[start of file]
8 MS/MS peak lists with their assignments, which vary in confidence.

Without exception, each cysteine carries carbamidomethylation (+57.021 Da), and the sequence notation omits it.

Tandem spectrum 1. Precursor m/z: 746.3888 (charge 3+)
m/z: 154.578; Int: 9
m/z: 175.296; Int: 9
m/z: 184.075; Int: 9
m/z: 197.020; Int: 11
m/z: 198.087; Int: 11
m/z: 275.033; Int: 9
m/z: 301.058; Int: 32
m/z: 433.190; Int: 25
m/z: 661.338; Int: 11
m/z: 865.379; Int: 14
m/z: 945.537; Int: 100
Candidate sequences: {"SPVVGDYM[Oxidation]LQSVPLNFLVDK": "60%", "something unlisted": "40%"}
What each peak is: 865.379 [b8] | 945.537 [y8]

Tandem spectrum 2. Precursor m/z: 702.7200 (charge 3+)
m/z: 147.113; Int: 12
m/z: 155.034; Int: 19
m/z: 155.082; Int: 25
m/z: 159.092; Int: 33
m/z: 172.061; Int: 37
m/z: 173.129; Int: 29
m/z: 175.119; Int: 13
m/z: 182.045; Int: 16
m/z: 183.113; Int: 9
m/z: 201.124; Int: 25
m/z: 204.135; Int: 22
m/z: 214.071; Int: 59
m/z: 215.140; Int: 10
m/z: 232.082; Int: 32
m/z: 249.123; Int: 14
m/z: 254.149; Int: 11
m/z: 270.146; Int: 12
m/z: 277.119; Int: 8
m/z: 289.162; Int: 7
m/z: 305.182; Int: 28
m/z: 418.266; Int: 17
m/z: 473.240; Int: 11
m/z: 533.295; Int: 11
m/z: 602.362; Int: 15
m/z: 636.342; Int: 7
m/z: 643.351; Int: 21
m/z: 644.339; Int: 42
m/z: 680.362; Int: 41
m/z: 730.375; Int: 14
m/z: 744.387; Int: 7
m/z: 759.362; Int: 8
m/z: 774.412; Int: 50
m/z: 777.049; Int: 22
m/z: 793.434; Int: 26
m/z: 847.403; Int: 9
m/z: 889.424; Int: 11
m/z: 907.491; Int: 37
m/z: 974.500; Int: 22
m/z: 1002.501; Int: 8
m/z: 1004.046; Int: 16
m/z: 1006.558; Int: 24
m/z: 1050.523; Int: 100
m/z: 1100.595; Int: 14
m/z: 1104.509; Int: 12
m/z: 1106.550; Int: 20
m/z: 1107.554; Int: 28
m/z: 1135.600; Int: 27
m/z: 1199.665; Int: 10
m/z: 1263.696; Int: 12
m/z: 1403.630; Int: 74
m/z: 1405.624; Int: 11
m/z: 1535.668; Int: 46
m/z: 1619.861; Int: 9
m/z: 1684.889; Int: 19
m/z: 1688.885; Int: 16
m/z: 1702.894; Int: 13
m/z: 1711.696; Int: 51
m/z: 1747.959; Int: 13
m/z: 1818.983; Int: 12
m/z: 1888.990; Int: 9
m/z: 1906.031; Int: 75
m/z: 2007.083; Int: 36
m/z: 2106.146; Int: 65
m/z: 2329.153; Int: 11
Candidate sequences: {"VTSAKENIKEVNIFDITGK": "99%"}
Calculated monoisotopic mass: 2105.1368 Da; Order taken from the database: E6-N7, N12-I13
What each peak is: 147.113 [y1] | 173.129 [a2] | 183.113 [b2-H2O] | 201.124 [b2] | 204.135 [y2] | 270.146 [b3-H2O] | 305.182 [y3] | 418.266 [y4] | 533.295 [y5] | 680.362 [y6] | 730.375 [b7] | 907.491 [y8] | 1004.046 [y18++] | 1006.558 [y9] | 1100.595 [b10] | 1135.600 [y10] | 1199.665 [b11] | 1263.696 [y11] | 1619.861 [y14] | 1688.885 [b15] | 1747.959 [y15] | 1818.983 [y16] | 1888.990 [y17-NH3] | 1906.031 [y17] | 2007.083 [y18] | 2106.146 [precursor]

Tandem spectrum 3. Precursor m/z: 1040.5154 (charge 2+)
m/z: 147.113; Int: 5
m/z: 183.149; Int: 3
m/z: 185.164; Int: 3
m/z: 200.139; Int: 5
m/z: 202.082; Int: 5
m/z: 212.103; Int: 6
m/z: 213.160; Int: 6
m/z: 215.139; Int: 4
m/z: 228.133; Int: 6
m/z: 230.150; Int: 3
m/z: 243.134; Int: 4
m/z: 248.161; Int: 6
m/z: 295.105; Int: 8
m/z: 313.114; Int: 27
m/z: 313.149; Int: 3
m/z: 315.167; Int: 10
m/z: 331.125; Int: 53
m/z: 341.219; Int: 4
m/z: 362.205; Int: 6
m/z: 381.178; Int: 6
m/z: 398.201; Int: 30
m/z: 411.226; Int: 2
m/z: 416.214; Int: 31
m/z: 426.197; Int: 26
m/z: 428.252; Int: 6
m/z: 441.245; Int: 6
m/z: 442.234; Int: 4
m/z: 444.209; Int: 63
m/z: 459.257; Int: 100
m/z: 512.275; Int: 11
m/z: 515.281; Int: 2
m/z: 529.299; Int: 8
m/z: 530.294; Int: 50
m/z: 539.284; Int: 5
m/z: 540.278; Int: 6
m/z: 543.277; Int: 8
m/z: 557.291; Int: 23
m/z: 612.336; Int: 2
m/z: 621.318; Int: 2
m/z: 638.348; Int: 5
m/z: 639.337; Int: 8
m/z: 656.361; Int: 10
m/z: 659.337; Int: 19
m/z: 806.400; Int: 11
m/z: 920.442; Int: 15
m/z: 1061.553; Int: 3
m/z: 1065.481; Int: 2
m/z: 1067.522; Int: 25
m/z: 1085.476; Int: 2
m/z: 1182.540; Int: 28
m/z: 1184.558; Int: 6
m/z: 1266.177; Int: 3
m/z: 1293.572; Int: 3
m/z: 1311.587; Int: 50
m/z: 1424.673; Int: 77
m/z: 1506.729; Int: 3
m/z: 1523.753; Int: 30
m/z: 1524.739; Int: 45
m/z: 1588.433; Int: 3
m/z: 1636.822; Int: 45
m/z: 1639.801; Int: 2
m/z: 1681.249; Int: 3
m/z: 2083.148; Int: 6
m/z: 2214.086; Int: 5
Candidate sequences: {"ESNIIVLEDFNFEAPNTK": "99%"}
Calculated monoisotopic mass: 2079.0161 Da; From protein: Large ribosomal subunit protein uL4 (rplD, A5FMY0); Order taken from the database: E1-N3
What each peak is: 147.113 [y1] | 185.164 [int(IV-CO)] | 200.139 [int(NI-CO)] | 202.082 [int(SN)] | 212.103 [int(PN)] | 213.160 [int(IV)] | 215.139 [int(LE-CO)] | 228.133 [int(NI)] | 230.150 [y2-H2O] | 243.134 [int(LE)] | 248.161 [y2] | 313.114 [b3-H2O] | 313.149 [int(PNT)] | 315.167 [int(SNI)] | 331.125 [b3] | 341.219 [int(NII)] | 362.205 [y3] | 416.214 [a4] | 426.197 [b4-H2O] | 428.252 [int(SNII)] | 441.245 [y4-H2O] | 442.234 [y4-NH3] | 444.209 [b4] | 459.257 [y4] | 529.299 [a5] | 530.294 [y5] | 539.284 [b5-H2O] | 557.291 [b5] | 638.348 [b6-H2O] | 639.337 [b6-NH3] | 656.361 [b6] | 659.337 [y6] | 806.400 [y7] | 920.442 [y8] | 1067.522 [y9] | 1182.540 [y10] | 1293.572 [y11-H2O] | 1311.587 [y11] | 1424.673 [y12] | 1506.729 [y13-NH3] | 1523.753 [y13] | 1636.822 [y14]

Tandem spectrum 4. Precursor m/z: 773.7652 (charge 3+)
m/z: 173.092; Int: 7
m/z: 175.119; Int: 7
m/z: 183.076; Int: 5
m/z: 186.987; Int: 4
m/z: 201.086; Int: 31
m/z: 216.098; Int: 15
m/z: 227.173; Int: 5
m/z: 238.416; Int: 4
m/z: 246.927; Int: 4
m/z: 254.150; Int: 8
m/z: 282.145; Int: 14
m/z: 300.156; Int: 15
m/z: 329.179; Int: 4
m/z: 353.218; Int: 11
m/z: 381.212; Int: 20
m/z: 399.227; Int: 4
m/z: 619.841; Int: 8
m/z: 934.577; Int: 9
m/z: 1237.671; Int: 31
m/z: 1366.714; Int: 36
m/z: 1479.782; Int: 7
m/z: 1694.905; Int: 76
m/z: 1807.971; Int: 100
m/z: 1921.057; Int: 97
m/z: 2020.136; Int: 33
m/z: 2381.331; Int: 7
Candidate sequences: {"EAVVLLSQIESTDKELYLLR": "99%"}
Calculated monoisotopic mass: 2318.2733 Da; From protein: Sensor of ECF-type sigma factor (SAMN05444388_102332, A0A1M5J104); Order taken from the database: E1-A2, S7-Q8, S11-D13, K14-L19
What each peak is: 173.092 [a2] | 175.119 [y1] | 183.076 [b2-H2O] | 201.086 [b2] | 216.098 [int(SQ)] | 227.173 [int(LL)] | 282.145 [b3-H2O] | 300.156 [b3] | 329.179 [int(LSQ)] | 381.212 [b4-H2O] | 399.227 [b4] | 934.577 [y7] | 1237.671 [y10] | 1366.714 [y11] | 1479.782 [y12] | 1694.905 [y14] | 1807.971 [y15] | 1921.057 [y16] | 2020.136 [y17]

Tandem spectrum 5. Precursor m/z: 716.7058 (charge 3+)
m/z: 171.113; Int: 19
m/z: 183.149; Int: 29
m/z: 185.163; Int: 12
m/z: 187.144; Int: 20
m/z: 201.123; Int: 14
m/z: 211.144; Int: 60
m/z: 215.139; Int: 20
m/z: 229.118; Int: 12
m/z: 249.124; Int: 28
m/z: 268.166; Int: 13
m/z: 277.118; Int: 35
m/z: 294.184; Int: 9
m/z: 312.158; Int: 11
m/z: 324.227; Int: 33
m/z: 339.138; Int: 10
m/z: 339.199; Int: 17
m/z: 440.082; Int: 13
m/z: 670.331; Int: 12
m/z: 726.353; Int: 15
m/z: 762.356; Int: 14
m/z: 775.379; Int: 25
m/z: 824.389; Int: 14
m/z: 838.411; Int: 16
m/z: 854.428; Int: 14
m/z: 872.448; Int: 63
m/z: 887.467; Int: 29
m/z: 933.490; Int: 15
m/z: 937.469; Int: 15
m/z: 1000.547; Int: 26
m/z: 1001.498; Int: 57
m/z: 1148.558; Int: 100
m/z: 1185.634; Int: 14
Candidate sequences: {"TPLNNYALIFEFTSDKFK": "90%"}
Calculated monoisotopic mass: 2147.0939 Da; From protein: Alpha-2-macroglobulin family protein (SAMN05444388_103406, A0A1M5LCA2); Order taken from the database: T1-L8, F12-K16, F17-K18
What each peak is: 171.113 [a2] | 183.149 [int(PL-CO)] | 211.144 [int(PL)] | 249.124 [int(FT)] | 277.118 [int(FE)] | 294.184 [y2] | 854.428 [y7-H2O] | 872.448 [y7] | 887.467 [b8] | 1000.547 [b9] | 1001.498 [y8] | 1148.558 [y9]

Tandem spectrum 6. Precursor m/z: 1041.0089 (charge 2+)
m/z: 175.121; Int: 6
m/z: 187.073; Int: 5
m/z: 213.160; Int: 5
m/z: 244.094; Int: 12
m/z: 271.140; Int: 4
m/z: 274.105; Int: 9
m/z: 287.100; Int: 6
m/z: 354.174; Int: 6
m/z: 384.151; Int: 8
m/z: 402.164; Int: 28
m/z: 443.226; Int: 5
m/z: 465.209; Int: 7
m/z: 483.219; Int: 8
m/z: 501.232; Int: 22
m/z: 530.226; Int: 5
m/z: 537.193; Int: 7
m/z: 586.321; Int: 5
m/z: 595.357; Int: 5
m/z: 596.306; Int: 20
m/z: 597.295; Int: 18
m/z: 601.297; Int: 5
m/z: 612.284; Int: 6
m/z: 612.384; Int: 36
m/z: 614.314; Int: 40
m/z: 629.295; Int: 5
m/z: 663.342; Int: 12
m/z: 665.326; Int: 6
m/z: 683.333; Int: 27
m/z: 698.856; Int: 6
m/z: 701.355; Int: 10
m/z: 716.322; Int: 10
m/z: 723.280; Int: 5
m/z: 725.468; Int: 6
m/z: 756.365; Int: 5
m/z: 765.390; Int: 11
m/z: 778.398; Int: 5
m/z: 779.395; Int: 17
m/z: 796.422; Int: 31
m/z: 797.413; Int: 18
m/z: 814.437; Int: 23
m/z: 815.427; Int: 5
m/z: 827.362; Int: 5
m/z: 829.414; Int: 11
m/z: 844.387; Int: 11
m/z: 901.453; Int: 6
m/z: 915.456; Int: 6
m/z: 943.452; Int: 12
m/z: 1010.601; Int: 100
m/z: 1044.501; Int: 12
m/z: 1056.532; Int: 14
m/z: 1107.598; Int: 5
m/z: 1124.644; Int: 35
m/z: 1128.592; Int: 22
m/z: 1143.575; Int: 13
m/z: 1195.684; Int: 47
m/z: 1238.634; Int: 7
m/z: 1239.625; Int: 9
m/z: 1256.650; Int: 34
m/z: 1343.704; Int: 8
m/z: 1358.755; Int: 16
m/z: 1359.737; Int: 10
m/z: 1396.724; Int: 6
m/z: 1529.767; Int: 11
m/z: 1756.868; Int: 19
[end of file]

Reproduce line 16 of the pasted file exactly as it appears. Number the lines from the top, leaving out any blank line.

What each peak is: 865.379 [b8] | 945.537 [y8]